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This chapter describes the various ways Mexico City’s population travels around on a daily basis, highlighting the problems they face and examining the different forms of transport provision operating in the city. In spite of some well-meaning policies to improve mobility conditions, deep-rooted structural problems hinder the effective implementation of a coherent transport strategy. The first of these is the economic and cultural automobile dependence that has determined the way the city functions and, in practice, absorbs most of the resources, in spite of recent political rhetoric to the contrary. The second obstacle concerns the lack of coordination between the disparate government entities responsible for transport prevision, due to the way that these organisms have developed in the past and continue to operate in function of their particular interest groups. The third obstacle is the corporate power of private economic interests in transport and infrastructure providers that the politicians cannot afford to ignore. Without a metropolitan-level coordinating body with the political power to override these disparate interests, the prospect of an integrated sustainable transport policy for Mexico City is unlikely.


  • Public Transport
  • Mexico City
  • Public Private Partnership
  • Collective Taxi
  • Daily Travel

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  • DOI: 10.1007/978-3-319-43851-1_8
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  1. 1.

    In January 2016, the DF acquired the status of a Federal Sate and was renamed “Mexico City.” For the sake of clarity, this will still be referred to as “DF” throughout this text.

  2. 2.

    Nationally, the intensity of vehicle use tripled from 106,000 km/vehicle/year in 1990 to 339,000 in 2010, while the total number of registered private cars rose from 6.2 million to 21.6 million over the same period. Furthermore, the average 4260 km/vehicle/year/capita in Mexico City is among the highest out of major Mexican cities, although somewhat less than in Guadalajara (4342) and considerably less than metropolitan areas on or near the United States border: 4416 in Tijuana and 6308 in Mexicali (Medina 2012). The motorization rate in Mexico rose from 169 vehicles per 1000 people in 2000 to 332 in 2013, while in the DF this indicator rose from 396 to 541 (INEGI/DEMA 2015). This is still low by international standards. In the United States the corresponding indicator for 2008 was 809 (ChartsBin 2011).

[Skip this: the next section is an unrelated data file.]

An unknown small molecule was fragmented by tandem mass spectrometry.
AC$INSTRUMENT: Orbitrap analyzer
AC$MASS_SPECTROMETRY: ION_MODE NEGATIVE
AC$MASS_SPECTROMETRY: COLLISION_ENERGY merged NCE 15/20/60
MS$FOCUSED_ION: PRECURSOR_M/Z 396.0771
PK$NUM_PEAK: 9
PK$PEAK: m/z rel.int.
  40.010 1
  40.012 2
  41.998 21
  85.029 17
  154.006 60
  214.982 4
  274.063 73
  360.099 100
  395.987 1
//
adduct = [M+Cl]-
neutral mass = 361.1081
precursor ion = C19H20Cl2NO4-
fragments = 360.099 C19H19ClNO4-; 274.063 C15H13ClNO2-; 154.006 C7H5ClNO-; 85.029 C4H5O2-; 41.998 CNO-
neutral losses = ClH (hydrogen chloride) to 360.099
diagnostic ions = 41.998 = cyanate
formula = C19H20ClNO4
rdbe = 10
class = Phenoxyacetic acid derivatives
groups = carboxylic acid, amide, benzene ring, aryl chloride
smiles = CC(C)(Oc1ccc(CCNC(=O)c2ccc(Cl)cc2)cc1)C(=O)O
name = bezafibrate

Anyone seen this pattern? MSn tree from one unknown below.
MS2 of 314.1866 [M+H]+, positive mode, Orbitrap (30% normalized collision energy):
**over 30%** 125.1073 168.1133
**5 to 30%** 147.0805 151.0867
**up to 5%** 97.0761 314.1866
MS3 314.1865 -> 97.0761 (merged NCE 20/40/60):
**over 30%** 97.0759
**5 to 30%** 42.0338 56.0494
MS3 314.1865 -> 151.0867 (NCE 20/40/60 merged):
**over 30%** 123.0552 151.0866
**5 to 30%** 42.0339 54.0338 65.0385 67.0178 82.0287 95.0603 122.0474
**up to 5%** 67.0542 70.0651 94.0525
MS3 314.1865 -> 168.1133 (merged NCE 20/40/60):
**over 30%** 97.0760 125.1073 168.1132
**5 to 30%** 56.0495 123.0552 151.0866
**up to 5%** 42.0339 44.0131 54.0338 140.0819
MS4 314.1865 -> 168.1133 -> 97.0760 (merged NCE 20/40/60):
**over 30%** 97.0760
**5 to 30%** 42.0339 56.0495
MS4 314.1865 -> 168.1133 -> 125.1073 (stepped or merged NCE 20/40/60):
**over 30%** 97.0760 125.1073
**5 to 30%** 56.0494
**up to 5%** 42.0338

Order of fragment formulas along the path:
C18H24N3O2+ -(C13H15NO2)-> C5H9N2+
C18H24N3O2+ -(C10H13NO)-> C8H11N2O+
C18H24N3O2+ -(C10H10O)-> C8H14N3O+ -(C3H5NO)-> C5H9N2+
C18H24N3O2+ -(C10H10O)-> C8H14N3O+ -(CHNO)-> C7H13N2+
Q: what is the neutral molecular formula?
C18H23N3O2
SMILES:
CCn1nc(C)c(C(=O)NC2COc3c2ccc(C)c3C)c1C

3. 3.

    The exchange rate is approximately 15 Mexican pesos to the US Dollar (2015).

  4. 4.

    Both these figures are underestimated, as many accidents go unregistered or are registered under another cause, such as “accidental trauma” or “heart failure.”

  5. 5.

    If the annual level of PM10 in Metropolitan Mexico City complied with the Mexican standard of 50 μg/m3, 400 deaths could be avoided on the short term; with the European standard of 40 μg/m3, 1000 deaths could be avoided; and with the OMS and EPA standard of 20 μg/m3, 2300 deaths could be avoided. Ozone levels of above 50 ppb cause 2000 hospitalizations and 800 deaths (ProAire 2011).

  6. 6.

    Data on transport subsidies from GDF (2012).

  7. 7.

    The subsidies received by the BRT are hidden in the direct subsidies received by the government bus company (RTP) which operates on two lines of the system.

  8. 8.

    Eleven other cities in Mexico have implemented BRT schemes, with varied success.

  9. 9.

    As in other parts of the world, Uber drivers have come into increasing conflict with all other taxi organizations (El Universal 2015).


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Correspondence to Priscilla Connolly .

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Connolly, P. (2017). Mexico. In: Pojani, D., Stead, D. (eds) The Urban Transport Crisis in Emerging Economies. The Urban Book Series. Springer, Cham.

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